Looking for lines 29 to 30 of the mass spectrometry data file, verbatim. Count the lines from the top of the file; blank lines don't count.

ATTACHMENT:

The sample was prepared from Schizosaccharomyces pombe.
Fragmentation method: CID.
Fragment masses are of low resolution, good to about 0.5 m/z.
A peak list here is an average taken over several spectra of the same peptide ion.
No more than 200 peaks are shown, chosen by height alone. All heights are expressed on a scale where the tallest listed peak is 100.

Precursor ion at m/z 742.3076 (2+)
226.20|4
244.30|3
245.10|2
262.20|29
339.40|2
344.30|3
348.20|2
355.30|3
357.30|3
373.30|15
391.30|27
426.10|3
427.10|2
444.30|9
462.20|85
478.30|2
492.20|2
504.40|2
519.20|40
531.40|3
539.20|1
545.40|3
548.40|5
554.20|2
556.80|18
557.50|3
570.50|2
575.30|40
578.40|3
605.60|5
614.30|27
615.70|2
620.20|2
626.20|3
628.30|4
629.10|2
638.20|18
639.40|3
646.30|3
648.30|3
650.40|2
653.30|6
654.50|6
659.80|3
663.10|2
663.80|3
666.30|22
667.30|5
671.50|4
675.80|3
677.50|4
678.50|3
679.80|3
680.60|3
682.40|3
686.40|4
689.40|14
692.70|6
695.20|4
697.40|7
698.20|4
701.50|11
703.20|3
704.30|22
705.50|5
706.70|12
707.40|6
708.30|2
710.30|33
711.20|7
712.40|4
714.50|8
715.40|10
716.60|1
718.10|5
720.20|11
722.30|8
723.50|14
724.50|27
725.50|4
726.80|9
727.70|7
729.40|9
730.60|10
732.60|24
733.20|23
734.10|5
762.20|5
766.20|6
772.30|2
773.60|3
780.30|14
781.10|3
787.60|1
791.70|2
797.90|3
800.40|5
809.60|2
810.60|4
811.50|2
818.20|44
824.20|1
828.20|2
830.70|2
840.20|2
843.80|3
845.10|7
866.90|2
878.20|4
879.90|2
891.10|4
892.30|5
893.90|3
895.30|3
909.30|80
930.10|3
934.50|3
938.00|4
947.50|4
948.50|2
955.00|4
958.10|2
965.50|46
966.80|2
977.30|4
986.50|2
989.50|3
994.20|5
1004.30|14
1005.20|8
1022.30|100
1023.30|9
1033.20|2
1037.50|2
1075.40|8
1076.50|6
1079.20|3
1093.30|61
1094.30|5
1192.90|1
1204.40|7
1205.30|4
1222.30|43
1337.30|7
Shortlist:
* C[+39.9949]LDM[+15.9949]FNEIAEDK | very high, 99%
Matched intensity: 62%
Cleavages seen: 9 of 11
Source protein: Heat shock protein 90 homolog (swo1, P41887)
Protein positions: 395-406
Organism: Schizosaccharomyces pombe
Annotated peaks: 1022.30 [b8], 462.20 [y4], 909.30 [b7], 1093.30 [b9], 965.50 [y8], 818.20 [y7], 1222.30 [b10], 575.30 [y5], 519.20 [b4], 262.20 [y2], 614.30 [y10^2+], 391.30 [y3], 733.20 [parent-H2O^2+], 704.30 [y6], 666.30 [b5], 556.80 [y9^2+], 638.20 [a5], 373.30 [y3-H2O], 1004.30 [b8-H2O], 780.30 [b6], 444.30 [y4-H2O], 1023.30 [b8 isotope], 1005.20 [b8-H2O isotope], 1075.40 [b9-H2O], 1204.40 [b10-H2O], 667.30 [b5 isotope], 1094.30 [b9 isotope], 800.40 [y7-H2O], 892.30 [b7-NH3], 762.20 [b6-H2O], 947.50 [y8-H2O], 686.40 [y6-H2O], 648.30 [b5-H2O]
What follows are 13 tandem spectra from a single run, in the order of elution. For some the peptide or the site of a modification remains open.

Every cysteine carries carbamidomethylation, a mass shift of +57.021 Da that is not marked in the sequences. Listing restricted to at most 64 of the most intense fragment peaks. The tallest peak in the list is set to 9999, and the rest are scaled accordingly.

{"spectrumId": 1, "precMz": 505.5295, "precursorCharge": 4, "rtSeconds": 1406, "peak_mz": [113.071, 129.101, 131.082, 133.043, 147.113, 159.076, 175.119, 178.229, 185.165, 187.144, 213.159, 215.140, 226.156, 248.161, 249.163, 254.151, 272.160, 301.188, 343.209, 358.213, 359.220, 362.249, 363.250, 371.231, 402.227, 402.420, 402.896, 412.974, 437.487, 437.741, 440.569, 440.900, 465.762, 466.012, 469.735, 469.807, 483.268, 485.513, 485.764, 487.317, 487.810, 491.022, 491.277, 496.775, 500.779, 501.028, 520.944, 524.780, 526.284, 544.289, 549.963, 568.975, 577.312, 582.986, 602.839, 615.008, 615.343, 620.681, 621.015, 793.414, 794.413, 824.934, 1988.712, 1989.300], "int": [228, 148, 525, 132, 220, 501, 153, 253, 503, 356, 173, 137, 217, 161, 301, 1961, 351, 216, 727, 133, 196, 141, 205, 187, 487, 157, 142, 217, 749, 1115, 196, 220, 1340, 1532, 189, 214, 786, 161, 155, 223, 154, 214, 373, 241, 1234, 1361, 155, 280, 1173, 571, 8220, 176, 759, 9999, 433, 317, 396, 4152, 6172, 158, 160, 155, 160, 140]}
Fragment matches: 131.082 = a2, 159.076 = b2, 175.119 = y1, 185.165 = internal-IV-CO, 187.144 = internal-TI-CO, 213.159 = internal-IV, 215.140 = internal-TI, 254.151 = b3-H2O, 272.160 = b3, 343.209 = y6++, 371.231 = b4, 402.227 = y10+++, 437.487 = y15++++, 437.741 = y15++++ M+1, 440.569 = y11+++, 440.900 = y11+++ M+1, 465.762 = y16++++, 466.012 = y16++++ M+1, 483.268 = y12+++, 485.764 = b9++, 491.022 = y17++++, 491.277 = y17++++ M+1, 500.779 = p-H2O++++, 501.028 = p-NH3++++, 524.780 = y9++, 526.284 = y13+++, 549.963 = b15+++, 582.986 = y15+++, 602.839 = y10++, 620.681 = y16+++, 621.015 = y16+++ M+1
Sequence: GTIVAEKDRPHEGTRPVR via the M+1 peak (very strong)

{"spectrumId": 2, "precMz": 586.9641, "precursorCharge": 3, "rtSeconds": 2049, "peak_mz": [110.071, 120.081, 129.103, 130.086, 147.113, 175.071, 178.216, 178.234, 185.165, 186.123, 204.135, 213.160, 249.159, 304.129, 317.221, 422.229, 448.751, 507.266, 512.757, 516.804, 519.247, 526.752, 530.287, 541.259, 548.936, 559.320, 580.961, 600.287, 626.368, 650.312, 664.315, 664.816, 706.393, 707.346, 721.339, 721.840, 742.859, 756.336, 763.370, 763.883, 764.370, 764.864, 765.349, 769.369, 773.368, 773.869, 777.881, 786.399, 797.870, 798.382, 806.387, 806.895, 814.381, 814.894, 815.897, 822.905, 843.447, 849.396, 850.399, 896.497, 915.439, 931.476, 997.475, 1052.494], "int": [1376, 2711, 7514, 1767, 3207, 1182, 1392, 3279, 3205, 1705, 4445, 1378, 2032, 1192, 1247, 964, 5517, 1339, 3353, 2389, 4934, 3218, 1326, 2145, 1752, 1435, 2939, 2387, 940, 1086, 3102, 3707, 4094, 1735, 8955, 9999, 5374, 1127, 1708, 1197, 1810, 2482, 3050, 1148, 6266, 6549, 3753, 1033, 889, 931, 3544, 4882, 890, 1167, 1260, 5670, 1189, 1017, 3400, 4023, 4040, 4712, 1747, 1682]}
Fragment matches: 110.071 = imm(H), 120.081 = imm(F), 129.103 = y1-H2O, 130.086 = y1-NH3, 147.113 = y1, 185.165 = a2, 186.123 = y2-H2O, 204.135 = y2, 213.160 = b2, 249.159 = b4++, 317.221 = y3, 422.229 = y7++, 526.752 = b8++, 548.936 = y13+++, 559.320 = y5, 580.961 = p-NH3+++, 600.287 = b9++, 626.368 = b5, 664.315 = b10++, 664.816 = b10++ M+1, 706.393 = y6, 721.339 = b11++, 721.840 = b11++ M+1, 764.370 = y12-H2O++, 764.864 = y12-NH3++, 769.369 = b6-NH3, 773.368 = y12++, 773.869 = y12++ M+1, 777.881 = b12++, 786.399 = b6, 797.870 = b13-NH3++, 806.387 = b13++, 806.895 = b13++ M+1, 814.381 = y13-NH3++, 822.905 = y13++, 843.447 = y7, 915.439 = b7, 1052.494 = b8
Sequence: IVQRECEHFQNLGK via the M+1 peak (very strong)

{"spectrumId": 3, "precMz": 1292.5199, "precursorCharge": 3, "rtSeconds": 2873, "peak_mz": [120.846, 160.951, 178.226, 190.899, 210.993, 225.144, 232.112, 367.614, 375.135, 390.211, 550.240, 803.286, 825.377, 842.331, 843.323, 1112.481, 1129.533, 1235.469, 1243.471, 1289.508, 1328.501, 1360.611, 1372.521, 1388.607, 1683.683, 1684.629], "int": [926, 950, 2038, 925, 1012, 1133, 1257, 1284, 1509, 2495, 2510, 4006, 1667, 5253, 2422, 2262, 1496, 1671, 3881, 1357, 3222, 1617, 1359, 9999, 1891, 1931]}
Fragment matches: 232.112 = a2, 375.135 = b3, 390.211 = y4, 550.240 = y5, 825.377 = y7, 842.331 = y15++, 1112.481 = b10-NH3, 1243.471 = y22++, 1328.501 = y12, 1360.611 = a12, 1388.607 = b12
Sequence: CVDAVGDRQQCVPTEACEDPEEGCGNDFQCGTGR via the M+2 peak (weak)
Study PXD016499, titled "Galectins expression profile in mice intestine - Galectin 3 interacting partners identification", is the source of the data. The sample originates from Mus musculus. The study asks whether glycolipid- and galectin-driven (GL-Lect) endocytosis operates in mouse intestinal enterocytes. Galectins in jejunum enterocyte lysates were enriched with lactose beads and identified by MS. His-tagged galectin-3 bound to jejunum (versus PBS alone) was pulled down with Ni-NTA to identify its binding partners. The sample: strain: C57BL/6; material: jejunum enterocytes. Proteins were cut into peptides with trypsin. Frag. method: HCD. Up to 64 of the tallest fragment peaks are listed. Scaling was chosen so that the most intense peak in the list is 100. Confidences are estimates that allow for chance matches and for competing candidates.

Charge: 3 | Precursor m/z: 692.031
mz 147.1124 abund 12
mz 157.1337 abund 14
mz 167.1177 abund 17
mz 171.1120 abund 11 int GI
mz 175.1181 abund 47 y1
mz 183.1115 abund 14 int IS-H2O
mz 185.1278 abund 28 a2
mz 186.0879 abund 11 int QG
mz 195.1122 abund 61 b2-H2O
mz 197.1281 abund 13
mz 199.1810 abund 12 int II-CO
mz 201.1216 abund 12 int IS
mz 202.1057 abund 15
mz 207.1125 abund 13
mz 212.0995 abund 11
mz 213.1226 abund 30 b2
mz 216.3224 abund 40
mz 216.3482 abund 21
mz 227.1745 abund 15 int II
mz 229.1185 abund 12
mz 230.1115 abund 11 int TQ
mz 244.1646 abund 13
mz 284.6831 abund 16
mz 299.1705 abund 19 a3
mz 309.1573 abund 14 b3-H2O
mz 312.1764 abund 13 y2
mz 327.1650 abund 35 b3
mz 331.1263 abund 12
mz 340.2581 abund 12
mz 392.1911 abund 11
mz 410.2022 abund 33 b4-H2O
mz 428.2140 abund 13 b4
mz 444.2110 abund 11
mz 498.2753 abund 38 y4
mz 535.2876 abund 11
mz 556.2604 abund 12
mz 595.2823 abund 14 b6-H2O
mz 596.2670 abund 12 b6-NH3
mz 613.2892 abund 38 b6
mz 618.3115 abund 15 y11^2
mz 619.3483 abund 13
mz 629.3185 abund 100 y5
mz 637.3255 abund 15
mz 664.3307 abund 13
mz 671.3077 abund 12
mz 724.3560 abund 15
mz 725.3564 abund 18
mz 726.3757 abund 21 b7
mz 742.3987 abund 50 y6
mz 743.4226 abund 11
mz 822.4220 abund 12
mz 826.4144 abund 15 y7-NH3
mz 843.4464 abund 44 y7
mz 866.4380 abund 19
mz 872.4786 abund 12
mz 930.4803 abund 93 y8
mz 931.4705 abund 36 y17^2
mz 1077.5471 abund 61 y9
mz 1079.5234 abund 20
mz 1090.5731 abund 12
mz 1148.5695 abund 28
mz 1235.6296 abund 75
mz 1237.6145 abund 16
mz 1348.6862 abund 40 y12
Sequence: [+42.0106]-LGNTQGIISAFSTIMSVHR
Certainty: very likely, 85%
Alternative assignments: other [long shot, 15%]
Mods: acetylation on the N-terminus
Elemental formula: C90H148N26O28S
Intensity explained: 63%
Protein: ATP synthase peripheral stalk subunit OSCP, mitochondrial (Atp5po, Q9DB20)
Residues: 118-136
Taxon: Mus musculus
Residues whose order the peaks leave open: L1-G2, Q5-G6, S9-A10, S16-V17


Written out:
548.40|5
554.20|2